A year ago, Twyla Gendron was wondering how she was possibly going to be able to afford to stay in her home. Now, thanks to the generosity of both friends and strangers, she’s preparing to celebrate the completion of a brand new basement apartment in her Cliffside home, which will enable her to meet her mortgage payments and start to concentrate on her health, friends and family.
Though she said she’s not out of the woods yet financially, she feels she’s no longer drowning in debt. A big part of that is due to the organizational efforts of her friends Heather Healey and Janice Dunk. When the two realized Gendron’s situation, they sprang to action, contacting friends and media, trying to raise the money to build the basement apartment and take the mortgage pressure off. By the time the campaign ended, donors from around the world had pitched in tens of thousands of dollars, and Scott McGillivray, host and producer of the television show Income Property, stepped in and donated his time and crew to complete the construction, for free, between filming episodes of the show.
“It’s been an amazing process, and I am really just awed and humble and grateful,” said Gendron.
Her fortune has turned 180˚ from the past few years: in 2002, Gendron’s husband became critically ill and never recovered enough to go back to work. The couple moved from the Beach to a smaller home a few years ago, shortly before she lost her job of over two decades. Soon after she was diagnosed with breast cancer, but while waiting for chemotherapy and radiation treatments, her husband became severely ill, passing away less than two weeks after being hospitalized. Eventually, money ran out and what she was earning from multiple part-time jobs was not enough to pay the bills.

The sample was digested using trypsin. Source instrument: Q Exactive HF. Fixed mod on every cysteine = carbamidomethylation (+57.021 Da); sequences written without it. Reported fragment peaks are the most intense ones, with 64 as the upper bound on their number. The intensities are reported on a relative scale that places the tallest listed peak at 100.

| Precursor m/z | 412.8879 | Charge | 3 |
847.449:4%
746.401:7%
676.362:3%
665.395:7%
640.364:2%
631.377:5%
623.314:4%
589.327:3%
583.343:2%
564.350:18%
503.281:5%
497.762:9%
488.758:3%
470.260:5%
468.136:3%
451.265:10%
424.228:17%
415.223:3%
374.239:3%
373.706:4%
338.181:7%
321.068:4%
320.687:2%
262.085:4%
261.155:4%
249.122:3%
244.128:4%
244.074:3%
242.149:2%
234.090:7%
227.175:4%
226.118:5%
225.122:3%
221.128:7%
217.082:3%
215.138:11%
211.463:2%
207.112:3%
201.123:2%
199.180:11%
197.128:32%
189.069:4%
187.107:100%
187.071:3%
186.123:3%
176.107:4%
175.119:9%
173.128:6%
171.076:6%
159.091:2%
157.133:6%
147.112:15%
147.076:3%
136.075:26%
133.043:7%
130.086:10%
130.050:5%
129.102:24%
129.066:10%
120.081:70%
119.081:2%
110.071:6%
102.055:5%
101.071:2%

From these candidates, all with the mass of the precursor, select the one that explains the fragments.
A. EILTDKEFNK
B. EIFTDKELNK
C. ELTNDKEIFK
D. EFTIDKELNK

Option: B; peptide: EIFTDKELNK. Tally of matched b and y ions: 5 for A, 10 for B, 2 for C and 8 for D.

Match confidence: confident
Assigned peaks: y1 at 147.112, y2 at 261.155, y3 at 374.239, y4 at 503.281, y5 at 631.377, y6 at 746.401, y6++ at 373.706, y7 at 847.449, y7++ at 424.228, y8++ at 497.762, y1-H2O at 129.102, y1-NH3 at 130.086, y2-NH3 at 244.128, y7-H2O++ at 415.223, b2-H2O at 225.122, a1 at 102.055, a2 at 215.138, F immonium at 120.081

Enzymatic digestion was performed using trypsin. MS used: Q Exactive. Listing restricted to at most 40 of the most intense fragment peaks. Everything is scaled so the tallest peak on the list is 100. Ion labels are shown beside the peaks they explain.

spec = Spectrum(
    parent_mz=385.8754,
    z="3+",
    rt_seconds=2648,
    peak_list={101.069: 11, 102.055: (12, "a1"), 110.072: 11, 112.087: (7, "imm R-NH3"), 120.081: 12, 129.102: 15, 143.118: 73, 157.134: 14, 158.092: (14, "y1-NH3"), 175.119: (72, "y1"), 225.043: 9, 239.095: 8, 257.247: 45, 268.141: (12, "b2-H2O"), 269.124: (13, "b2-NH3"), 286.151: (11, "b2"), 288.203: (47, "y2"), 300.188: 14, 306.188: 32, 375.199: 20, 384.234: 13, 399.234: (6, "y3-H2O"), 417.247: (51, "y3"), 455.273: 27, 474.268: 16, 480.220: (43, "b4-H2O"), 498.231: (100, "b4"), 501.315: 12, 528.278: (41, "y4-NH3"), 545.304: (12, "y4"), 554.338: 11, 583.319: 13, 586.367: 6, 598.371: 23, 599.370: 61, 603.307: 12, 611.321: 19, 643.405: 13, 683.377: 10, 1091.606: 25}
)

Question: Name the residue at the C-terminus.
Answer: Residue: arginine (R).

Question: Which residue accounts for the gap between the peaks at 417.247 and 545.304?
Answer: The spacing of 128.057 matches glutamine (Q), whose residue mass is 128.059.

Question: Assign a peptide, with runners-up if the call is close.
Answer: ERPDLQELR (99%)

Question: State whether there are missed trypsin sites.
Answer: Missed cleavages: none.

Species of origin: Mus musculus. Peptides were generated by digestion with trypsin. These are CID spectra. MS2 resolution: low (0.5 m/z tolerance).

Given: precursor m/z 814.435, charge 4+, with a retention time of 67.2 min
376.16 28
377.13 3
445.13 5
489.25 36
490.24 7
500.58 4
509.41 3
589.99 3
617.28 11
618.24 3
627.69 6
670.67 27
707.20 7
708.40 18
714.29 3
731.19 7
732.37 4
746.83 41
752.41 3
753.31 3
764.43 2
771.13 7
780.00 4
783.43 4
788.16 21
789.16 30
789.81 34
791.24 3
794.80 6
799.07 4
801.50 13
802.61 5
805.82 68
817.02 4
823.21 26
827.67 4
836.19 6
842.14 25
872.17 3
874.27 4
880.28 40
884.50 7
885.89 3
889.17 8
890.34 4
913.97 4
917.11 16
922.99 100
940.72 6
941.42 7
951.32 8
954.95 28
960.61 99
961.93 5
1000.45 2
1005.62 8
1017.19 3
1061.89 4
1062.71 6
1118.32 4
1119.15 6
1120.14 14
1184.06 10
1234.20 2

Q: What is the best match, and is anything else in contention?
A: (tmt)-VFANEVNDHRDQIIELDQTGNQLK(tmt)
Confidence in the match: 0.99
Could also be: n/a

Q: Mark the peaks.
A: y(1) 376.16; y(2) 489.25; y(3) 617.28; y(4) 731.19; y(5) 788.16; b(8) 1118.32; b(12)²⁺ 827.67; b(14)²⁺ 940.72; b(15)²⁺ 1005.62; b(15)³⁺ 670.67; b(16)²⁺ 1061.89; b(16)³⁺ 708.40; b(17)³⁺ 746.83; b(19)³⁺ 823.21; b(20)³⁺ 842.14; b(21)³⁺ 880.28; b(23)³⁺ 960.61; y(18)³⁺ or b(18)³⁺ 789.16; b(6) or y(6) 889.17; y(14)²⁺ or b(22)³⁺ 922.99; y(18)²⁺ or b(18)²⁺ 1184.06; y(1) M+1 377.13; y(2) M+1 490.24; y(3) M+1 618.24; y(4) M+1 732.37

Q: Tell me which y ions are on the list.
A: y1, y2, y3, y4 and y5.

That was when her friends stepped in with the first campaign. A relatively small group of friends raised more than $11,000 to tide Gendron over, but eventually that ran out, and the basement apartment idea was floated as the best way to help consistently cover mortgage payments. By the time McGillivray stepped in, just over $24,000 had been raised in the second campaign.
“The process has been marvelous and stunning and astonishing, and I’m not even sure if I’m digesting a lot of what’s happening,” said Gendron, admitting that beyond all the good that has come her way, she is sometimes reminded how close to the surface the loss of her husband remains. Not that she has much time to dwell on that, with a six-day work week and two jobs.
“I’m on the ‘Freedom 95’ program,” she joked.
A recent checkup with her doctor brought more reason for good cheer – there’s no sign of cancer anymore, at least for now. Gendron pointed out that cancer is seen as more of a chronic disease than a death sentence these days, though she keeps in mind that “you’re only in remission until it reappears. I’m just really taking it one day at a time.”
Through it all, Gendron has remained incredibly humbled and thankful for all that her friends and former neighbours have done for her.
“This is what the Beach is all about … this is community, and this community really rallied behind me.”